Does marriage counseling really work? This is a common question that marriage therapists get all the time. You might think that the answer is a straightforward “yes” or “no,” but the truth is, it’s a bit more complicated than that.
Several factors contribute to the success of marriage counseling. Some are related to specific aspects of the couple’s relationship. Others include the skill and approach of the counselor and the therapeutic dynamics between the counselor and the partners. Each couple’s counseling experience is as unique as they are. We’ll explore this topic to help shed some on how and when marriage counseling tends to work.
Why Couples Seek Counseling
In general, by the time a couple is asking if they need counseling, the answer is probably yes. It doesn’t mean that they are on the verge of divorce; rather it could simply mean that what they’re doing on their own isn’t working as well as they would like. In fact, many couples seek counseling not to “fix” something in their marriage but to enrich their marriage in some way.
Couples seek counseling for many reasons. Some of the most common include:
Something has breached the trust between them in a significant way. It may be due to infidelity, an emotional affair, or other deceptive behaviors. Couples may seek help rebuilding the foundation of trust between them.
Couples may find themselves not communicating well or arguing more frequently. They may feel that issues are never resolved. Counseling can help couples learn how to “fight fairly” and resolve conflicts without repeating the same arguments over and over.
Dealing With Major Changes or Events
Sometimes couples experience events that can disrupt even the strongest of marital bonds. Things like the loss of a child, the loss of a job, or health challenges can create distress that causes a rift between the couple. Counseling can help couples navigate through these times, find new ways to support each other, and build a satisfying relationship moving forward.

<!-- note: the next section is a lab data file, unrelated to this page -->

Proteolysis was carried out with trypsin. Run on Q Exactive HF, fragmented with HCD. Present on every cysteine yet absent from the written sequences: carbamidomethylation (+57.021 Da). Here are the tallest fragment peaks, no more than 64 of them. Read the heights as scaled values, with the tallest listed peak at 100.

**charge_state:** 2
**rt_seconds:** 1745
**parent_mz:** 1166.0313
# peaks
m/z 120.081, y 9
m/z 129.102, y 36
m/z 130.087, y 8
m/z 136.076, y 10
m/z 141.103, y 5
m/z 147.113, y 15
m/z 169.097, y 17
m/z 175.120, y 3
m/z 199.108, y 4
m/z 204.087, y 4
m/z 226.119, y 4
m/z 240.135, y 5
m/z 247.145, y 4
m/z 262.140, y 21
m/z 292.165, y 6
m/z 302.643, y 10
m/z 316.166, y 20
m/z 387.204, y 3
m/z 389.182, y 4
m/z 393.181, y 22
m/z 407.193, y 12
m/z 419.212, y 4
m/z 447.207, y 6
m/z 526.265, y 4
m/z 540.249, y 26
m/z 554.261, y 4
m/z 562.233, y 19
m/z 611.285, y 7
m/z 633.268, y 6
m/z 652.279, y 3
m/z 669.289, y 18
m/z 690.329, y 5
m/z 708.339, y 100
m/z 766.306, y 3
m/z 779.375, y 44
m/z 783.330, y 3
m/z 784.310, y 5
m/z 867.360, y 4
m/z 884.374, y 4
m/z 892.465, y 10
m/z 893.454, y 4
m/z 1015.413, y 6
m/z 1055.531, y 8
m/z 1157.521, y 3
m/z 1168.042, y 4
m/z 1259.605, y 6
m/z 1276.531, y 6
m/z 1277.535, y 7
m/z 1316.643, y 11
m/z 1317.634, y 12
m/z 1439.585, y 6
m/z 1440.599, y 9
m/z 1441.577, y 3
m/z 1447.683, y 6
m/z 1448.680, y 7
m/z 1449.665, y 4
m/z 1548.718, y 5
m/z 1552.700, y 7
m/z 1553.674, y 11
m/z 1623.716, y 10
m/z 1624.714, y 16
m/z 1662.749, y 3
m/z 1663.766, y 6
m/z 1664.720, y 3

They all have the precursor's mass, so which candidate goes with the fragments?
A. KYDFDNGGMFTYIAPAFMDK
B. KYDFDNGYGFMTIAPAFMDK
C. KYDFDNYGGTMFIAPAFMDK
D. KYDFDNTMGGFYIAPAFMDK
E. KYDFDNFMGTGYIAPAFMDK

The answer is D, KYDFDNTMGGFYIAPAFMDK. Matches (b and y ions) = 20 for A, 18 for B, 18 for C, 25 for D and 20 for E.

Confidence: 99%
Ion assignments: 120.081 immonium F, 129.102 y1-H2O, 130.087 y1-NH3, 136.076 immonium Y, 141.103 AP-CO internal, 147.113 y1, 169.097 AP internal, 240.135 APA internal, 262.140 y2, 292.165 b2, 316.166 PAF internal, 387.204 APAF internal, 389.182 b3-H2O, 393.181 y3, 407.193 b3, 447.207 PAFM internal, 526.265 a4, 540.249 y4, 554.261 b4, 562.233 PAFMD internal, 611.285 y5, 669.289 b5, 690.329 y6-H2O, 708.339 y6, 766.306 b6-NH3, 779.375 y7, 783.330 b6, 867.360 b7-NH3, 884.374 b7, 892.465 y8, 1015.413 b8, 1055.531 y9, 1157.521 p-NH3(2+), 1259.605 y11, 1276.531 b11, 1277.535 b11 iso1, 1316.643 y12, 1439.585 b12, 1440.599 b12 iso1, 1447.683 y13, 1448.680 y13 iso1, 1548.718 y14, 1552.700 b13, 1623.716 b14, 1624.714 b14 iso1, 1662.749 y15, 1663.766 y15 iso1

Some couples find that counseling is an enriching experience for their marriage. It is a neutral place to discuss matters before they become problems, reconnect, and recommit to the vision they have for their relationship. Counseling provides a safe and supportive space to share the most intimate thoughts.
Couples can sometimes grow apart physically and emotionally. Counseling can help couples understand what’s happening and work towards reconnecting intimately.
A Sense of Something Not Quite Right
Many couples come to counseling not able to pinpoint a specific issue. They just know that something feels “off.” Counseling can help couples explore the deeper levels of their relationship to identify what may be creating the disconnect.
Choosing the Right Marriage Therapist
So, with so many counselors out there, how do you choose?
To start, you want to find a licensed clinician who is specifically trained in marriage therapy. They may have a credential like “Licensed Marriage and Family Therapist” (LMFT) or something similar, depending on their state’s specific licensure. LMFTs generally have a master’s degree and have specialized training and experience in the field of marriage and family therapy.
There are others who offer couple’s therapy. For example, pastoral counselors often work with couples who prefer a more faith-based approach. Pastoral counselors generally have some training in marriage counseling techniques, but not every state requires licensure of pastoral counselors.
Once you figured out which credentials you are looking for, you should then think of the approach you’d like. There are many different techniques including:
Imago Relationship Therapy
Imago, Latin for image, is an approach that focuses on the connection between childhood experiences and adult relationships. Imago therapists believe that our relationships with our parents influence the relationships we have as adults. As couples explore these relationships, underlying issues emerge. Imago sessions involve a lot of dialogue between partners and learning how to listen.
The Gottman Method